RP-2000 Findings
The Report includes a set of base tables that represent the graduated (smoothed) mortality
rates from all of the accepted data. Tables 4–5 and 4–6, starting on page 35, give base
male and female mortality rates, respectively. Separate rate sets are provided for
employees, healthy annuitants, disabled retirees, and “combined healthy” people. The
“combined healthy” column of rates provides a single schedule of rates for employees
and healthy annuitants, created by blending the employee and annuitant data. Pages 73
and 74 show the very small differences in sample current liability calculations using the
separate employee and annuitant tables on the one hand, and single blended tables on the
other.
Chapter 5 presents the differences in observed mortality by collar and amount. As noted
on page 43, both the collar and amount variables are “…statistically significant indicators
of differences in annuitant mortality… .” The Report found very significant variations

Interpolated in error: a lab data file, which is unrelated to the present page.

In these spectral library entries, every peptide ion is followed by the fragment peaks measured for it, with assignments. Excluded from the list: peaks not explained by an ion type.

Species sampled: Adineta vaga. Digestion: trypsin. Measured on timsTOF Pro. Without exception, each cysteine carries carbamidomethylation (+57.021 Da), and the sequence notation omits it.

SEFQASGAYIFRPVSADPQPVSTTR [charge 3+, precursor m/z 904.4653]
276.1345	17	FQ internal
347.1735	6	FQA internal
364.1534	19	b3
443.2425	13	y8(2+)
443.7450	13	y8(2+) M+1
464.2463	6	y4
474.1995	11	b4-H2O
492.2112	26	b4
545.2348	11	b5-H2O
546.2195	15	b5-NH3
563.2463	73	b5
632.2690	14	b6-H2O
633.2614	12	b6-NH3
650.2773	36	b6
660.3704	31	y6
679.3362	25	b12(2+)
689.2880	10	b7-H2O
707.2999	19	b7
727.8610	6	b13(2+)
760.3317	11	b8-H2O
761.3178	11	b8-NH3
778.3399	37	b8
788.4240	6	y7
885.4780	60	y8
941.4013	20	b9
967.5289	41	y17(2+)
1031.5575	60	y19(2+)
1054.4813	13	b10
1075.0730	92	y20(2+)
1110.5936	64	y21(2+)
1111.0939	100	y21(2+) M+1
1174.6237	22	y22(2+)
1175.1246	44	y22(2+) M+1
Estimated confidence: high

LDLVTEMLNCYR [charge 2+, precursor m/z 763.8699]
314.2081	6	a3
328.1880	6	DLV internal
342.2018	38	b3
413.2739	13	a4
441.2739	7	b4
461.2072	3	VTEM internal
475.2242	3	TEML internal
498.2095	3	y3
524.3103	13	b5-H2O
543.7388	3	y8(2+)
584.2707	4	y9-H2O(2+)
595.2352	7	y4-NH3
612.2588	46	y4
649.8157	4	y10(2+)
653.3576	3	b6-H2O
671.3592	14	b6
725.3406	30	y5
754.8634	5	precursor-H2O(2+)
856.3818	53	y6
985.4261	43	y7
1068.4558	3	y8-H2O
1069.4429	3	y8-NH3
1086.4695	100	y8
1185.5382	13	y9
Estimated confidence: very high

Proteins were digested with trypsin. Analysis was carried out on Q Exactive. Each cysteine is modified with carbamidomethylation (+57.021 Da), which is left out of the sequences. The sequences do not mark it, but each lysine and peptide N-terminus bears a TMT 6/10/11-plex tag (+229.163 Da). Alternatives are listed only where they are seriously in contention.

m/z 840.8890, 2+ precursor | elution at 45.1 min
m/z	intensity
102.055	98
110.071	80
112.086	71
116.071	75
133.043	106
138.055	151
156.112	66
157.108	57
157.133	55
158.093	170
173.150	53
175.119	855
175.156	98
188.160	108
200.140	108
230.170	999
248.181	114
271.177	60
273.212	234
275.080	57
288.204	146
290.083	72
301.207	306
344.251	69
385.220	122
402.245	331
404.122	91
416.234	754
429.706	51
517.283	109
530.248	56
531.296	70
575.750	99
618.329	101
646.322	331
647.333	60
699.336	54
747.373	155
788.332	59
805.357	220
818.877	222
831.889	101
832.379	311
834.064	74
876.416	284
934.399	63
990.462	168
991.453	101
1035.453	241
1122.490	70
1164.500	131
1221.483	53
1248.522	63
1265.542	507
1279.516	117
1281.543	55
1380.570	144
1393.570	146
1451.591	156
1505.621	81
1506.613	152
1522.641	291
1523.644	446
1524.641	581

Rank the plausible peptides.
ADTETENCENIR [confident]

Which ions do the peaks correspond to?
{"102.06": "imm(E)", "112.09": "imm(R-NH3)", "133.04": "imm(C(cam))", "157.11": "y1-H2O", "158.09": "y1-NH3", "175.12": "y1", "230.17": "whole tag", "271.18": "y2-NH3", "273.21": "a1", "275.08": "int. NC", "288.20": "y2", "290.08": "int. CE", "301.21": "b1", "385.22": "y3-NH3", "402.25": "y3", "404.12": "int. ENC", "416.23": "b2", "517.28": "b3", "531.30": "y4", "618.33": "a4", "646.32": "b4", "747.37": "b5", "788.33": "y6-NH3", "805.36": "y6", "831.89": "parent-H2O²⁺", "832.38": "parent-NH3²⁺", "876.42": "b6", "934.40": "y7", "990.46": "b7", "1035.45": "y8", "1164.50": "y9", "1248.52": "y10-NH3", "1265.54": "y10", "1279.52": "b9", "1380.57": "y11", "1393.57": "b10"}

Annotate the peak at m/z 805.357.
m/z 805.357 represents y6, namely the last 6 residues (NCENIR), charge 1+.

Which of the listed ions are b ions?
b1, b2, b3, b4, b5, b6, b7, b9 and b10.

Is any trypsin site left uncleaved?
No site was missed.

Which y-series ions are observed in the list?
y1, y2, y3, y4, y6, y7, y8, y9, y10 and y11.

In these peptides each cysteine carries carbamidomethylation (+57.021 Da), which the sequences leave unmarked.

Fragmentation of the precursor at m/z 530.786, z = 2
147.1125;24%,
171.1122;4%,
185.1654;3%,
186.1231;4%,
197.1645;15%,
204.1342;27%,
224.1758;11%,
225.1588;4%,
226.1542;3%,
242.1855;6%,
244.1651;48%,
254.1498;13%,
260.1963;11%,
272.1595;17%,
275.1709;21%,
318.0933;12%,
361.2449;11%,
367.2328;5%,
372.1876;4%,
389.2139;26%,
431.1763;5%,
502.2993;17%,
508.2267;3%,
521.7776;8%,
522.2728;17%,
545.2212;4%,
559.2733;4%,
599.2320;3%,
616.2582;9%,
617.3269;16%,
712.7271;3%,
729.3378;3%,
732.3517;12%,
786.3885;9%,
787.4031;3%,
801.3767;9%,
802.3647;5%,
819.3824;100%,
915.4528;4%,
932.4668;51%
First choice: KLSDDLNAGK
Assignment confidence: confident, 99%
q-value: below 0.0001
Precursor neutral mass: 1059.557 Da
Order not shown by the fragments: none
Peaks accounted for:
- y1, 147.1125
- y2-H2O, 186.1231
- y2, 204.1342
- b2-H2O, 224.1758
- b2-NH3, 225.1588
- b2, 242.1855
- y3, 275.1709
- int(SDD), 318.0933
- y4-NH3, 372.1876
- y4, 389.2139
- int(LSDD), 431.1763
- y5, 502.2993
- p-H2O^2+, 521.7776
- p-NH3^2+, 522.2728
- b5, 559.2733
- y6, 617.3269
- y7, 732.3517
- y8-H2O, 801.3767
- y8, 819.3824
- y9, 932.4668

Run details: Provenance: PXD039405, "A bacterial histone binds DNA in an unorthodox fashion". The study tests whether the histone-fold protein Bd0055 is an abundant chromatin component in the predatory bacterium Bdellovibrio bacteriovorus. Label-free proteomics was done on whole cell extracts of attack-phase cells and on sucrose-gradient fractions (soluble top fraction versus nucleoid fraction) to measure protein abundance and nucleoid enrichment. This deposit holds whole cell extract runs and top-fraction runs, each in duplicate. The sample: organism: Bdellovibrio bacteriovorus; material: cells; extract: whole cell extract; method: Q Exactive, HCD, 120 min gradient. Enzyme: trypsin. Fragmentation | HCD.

between blue-collar and white-collar mortality. To highlight the importance of this
difference, we observe that the mortality rate for a 65-year old blue-collar male is 42%
higher than the white-collar rate while the mortality rate for a healthy male annuitant at
65 is 29% higher than the female rate. In other words, at age 65 the effect of collar on
mortality experience is much greater than that of gender difference.
As noted above, both amount and collar are significant indicators of mortality
differences. However, the authors of the Report were unable to determine the correlation
between amount and collar; nor were they able to devise an approach to using both collar